Friday, November 30, 2007

The Red Rocks of Sedona

Sedona in Technicolor

It's about a two-hour drive from a Phoenix to the small Arizona city that has become a Mecca for artists and tourists alike.

I'm talking about Sedona, of course, a city that is renowned for both the spectacular red sandstone formations that surround it and for the spiritual energy that is reputed to encompass it. The area surrounding Sedona is supposedly home to a number of vortices - or centers of spiritual energy.

I'ts easy to see why some believe this to be a sacred place. The vivid red rock outcroppings - which have been given names such as Coffee Pot Rock, Bell Rock, and Cathedral Rock - make for some spectacular scenery.

With it's abundance of hiking trails, the area is a great place to explore the outdoors. Sedona also has plenty to offer those who are more inclined to explore the inside of a shop. The streets are lined with specialty stores, tourist shops, and small art studios that sell paintings, ceramics, blown glass, and much more.

Tuesday, November 20, 2007

Tempe Town Lake: "Aqua es la Sangre de la Tierra"

The Light Rail Bridge Spanning Tempe Town Lake is Illuminated
by the Setting Sun

I've lived in the greater Phoenix metropolitan area for over half a year now, so it's a bit surprising that my first visit to the Tempe Town Lake was as recent as today.

After braving rush hour traffic in order to get to the park, the lake was a welcome oasis of tranquility. It's obvious the park is beloved by the joggers, walkers, inline skaters, and kayakers that frequent it.

While at the lake, I took some time to watch low-flying white egrets skim the water's surface and to read the engravings that are etched in the wall that runs the length of the lake. Most of the quotations (such as "Water is the blood of our land" or Water is the salve of our ravages" highlight the importance of water in this arid region.

Tempe Town Lake is situated in the once dry riverbed of the Salt River, or the Rio Salado. The lake was created using a series of inflatable dams. The dams can be lowered quickly in the event of heavy rain. Construction of the lake concluded in 1999.

Tempe Town Lake by Night

Monday, November 19, 2007


Saguaro Cactus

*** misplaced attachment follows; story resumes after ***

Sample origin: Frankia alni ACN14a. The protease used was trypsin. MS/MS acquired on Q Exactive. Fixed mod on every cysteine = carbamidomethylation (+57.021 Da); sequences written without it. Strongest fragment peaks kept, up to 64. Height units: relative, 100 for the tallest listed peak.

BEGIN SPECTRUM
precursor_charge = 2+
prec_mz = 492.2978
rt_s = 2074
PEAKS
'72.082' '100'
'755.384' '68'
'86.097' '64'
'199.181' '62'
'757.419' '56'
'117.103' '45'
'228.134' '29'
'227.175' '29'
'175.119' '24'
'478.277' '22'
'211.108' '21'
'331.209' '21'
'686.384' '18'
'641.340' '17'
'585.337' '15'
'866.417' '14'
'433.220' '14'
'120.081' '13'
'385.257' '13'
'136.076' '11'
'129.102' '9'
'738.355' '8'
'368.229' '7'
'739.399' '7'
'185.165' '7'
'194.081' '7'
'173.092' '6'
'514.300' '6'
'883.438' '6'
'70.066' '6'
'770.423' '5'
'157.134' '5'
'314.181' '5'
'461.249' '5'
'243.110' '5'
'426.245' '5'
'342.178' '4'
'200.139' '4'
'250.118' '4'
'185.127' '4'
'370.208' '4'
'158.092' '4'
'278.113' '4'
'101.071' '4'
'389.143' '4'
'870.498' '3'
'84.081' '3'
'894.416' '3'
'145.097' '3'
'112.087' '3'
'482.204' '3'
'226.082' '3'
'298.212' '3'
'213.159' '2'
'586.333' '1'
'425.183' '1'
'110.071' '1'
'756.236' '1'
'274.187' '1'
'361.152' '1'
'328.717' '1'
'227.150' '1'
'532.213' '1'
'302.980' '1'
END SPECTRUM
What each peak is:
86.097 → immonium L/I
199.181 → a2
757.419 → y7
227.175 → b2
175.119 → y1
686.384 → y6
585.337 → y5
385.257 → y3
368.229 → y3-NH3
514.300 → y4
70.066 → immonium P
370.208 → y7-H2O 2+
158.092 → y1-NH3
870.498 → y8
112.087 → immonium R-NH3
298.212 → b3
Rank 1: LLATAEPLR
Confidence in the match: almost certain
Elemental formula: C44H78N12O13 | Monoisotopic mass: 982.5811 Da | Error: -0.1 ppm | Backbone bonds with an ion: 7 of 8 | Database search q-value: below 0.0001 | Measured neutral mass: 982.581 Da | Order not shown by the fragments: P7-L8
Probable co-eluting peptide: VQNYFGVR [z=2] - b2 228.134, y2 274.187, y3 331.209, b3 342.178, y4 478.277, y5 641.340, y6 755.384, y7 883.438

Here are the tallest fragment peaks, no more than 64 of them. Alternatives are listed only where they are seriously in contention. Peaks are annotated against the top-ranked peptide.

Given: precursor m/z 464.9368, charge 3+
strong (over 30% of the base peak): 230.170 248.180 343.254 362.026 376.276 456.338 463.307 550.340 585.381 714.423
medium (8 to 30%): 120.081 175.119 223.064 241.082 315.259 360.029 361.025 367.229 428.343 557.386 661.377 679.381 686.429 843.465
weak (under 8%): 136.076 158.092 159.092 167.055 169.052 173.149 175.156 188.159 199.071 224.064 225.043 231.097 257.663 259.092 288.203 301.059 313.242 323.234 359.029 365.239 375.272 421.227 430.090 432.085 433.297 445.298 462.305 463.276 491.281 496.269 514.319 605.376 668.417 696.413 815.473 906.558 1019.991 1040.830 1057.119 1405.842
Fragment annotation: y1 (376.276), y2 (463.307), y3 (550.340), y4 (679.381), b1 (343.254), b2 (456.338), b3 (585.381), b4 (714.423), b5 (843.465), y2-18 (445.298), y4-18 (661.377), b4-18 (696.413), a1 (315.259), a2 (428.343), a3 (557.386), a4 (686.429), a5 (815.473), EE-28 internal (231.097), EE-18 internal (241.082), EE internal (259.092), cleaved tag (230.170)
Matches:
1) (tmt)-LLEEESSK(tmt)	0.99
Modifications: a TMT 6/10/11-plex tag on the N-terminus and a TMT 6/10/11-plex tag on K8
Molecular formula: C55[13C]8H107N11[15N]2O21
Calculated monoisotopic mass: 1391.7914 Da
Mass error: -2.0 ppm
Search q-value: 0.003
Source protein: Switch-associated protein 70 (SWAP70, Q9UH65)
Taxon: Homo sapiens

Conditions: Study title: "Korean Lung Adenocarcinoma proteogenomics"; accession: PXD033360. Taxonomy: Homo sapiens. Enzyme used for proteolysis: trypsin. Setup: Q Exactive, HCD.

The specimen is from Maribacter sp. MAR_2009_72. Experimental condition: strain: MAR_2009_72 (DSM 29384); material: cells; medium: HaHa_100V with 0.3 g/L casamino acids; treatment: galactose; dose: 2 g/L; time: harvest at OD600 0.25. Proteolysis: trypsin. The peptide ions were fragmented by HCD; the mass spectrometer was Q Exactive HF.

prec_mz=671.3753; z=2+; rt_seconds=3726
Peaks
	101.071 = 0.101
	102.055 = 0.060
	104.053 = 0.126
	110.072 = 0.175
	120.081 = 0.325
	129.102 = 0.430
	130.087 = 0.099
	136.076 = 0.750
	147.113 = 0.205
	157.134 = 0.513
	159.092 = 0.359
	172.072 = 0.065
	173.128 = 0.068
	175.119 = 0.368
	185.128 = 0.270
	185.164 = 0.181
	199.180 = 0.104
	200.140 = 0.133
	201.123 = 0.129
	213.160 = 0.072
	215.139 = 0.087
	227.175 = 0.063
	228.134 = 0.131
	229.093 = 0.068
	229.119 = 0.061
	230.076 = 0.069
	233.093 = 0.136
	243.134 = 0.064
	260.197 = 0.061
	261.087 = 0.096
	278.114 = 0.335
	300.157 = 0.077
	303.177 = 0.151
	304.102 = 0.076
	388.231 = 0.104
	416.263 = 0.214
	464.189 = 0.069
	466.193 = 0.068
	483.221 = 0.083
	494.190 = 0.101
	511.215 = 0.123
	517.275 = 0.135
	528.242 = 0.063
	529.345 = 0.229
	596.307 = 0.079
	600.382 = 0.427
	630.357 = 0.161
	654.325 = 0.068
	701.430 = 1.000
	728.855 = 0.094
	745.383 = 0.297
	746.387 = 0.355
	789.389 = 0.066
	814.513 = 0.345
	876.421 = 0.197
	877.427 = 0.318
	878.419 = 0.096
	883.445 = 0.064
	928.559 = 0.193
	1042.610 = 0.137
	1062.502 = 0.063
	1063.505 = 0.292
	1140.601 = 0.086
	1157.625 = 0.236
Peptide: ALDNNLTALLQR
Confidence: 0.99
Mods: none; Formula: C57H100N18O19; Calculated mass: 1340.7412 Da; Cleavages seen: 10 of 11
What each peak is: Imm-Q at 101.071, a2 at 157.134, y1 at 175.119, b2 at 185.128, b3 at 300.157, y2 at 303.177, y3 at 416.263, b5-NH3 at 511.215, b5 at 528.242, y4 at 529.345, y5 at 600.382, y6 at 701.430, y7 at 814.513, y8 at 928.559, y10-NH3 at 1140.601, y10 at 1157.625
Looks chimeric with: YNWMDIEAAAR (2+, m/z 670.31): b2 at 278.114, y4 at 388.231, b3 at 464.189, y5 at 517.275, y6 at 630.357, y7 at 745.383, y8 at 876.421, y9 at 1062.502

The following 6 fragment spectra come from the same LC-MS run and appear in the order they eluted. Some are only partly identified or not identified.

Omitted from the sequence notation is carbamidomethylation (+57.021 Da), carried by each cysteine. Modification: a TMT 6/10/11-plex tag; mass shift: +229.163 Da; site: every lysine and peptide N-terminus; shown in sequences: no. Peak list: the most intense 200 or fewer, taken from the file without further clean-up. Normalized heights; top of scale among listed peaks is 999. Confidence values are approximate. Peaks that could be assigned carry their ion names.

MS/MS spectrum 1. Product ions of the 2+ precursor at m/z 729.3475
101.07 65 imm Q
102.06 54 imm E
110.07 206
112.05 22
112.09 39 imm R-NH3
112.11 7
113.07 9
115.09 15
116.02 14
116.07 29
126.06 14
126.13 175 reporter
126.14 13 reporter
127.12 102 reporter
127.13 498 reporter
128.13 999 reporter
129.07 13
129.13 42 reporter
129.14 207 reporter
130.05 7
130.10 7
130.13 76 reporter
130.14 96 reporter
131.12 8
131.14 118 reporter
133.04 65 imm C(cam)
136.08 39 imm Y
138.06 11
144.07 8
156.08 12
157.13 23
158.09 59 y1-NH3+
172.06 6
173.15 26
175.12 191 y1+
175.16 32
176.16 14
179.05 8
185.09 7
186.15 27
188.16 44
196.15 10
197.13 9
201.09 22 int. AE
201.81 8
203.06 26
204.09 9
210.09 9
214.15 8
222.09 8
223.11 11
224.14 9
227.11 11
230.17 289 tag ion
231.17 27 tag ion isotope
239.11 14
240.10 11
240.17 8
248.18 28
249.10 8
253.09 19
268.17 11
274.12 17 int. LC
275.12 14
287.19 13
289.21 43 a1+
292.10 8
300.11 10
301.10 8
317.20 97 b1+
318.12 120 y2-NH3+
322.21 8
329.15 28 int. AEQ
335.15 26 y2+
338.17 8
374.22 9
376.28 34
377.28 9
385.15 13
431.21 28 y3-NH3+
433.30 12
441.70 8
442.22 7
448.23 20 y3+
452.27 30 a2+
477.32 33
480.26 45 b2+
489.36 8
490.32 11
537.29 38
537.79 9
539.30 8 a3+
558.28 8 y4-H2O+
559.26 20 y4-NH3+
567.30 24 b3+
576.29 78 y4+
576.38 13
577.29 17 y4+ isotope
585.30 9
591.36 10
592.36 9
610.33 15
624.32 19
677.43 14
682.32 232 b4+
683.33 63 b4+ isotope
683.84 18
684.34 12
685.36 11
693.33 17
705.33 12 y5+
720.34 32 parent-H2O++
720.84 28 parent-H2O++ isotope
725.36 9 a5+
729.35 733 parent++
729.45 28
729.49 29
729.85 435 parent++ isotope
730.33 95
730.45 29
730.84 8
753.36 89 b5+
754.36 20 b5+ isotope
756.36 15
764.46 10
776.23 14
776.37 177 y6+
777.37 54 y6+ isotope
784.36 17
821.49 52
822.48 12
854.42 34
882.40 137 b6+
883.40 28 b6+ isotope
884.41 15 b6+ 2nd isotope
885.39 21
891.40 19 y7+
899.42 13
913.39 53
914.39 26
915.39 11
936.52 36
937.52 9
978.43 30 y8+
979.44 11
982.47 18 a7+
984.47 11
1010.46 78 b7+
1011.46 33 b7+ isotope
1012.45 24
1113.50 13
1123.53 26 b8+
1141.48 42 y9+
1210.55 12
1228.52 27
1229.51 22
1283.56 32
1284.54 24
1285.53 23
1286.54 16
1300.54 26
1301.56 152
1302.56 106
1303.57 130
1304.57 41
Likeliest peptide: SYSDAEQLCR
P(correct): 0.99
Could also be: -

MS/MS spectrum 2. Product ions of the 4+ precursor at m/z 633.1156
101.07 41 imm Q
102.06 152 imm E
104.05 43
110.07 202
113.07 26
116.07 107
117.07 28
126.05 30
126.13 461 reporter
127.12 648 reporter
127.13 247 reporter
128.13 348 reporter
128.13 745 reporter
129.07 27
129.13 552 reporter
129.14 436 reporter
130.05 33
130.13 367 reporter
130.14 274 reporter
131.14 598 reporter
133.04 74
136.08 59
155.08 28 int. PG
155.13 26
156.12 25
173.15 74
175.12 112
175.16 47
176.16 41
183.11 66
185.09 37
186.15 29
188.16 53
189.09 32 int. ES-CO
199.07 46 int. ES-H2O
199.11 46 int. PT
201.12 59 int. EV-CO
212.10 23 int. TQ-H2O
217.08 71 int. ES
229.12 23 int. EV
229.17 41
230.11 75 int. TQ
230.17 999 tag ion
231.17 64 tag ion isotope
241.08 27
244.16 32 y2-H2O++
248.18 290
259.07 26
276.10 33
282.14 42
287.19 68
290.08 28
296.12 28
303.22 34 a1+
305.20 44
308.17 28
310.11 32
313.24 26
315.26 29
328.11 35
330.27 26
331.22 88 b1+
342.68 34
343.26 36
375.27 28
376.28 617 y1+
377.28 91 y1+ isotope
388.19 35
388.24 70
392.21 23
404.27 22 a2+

This slow-growing majestic cactus is unique to the Sonoran Desert, which stretches across southern Arizona and California and northern Mexico. The saguaro can grow to over 40 feet tall and can live over 150 years. The cactus produces white blooms from April to May and red fruit in June.

A Gila Woodpecker Perched on a Budding Saguaro Cactus

Friday, November 16, 2007

Grand Canyon

South Rim View

It's a sight that has inspired awe for thousands of years.

The canyon is both a lesson in time and scale. The chasm is 277 long, up to 18 miles wide in some places, and up to a mile deep. It has taken the Colorado River over six million years to cleave through the Colorado Plateau, revealing a geology that tells a story two billion years old.

Canyon layers include the Vishnu Basement Rocks, formed by the collision of two tectonic plates approximately two billion years ago; the red shale, limestone, and dark lava of the Grand Canyon Supergroup; and the Paleozoic Sedimentary Rocks, which are all that remains of the marine life, swamps and deltas, and dunes of a vanished ocean.

Visitors Marvel at the Canyon's Vastness

A Tree With a View

Tuesday, November 6, 2007

State Highway 64

State Highway 64 serves as the eastern gateway to the Grand Canyon's south rim. When approaching the Grand Canyon from the east, motorists will enjoy breath-taking glimpses of the Little Colorado River Gorge to the North. To the South, they will see cozy dwellings dwarfed by red hills.

View from State Highway 64